When I think of Jordan, a myriad of emotions, images and memories come rushing back. Its so difficult to decide where to begin. I think I’d like to begin with Madaba because even though I do intend to write about beautiful, beautiful Petra at some point and the red sand of Wadi Rum, the biblical history of Jordan is less known and barely talked about. It is also connected deeply with the fact that Jordan has been a place of asylum and refuge for many people since biblical times and continues to remain so today.
Over a period of time, many civilisations flourished in this region. Its past occupants include the Moabites, the Nabateans, the Romans and the Ummaiyads. Madaba is best known for its many Bibilical sites and its Byzantine and Ummaiyad Mosaics. These mosaics include a Byzantine-era map of the region which is the oldest cartographic depiction of the Holy Land and Jerusalem and is the oldest known mosaic floor map in art history.
According to the final chapter of the Book of Deuteronomy, Moses ascended Mount Nebo to get a glimpse of the Promised Land, which he was forever barred from entering. He died there at the age of 120 and according to popular Christian tradition, was buried somewhere on the mountain or close by. He is revered as a Prophet in Judaism, Christianity and Islam and even today, in the middle-east where conflict has still not ceased since his time, Mount Nebo is called a ‘place of cure both for the souls and for the bodies’.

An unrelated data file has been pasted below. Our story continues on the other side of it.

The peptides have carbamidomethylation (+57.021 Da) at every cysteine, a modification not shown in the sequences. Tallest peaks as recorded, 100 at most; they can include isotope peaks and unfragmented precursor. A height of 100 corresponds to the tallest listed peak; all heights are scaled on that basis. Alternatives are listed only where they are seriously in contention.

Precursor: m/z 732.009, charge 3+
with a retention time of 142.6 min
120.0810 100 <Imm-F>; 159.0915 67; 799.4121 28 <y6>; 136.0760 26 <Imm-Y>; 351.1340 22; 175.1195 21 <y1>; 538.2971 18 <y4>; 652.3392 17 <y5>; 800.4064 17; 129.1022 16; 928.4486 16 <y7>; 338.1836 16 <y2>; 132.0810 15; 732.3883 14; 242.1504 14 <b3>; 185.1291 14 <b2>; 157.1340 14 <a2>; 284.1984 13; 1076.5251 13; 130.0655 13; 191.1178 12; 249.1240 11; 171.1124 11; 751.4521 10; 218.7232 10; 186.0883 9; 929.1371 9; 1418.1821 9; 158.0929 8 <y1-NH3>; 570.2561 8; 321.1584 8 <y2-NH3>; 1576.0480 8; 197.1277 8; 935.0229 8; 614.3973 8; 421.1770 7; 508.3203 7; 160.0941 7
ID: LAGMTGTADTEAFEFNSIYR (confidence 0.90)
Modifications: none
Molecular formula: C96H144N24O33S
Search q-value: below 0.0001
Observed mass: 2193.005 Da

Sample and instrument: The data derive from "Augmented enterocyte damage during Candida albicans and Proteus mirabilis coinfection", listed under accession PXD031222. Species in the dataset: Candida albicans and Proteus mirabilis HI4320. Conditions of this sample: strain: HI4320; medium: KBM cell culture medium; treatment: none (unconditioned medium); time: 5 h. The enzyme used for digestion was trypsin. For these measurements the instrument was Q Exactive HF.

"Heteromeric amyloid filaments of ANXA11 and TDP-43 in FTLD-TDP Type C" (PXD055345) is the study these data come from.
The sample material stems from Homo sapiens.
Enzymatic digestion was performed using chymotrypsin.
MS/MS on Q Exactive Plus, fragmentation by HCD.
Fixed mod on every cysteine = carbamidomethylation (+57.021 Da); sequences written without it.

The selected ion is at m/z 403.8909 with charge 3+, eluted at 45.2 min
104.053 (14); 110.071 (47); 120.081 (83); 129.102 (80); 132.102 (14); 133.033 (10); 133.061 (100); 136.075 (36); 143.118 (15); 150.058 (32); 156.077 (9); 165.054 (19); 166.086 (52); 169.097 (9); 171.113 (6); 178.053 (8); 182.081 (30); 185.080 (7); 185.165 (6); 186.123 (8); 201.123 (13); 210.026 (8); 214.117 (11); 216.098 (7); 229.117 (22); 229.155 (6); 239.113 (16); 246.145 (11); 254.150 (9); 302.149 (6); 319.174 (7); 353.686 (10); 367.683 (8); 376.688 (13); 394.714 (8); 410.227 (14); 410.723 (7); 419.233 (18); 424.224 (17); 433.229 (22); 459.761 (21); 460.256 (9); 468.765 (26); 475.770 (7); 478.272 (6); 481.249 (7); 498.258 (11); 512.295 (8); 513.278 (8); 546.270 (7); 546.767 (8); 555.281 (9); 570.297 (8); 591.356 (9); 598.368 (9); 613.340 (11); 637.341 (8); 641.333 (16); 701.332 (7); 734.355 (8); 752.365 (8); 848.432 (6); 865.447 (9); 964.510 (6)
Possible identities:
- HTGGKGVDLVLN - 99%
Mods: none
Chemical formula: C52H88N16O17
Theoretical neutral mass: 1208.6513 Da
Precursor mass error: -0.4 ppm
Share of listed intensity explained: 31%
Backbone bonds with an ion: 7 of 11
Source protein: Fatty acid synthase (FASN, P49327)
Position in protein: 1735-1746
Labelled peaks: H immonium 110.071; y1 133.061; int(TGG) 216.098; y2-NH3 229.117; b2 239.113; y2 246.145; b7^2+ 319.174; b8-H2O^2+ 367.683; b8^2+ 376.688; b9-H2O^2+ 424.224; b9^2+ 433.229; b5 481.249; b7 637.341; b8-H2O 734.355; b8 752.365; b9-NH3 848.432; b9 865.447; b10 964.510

Looking out at the Promised Land across the Jordan River and the Dead Sea, centuries after Moses, you can’t help but realise the truth of those words. It is an incredible view of Jericho and the Dead Sea and, on a clear day you can see all the way to Jerusalem.
There are lovely mosaics in Byzantine churches all over Madaba and Jordan, especially in the ruins of Jerash in North Jordan. The country side is dotted with ruins with lovely mosaic floors as it is with UNHCR tents from the refugee camps. Jordan is a country that has always been welcoming and and this has enriched its culture so much. It is indeed a place of rest and cure for the weary traveller and has become much more for the thousands fleeing persecution in Palestine and Syria today.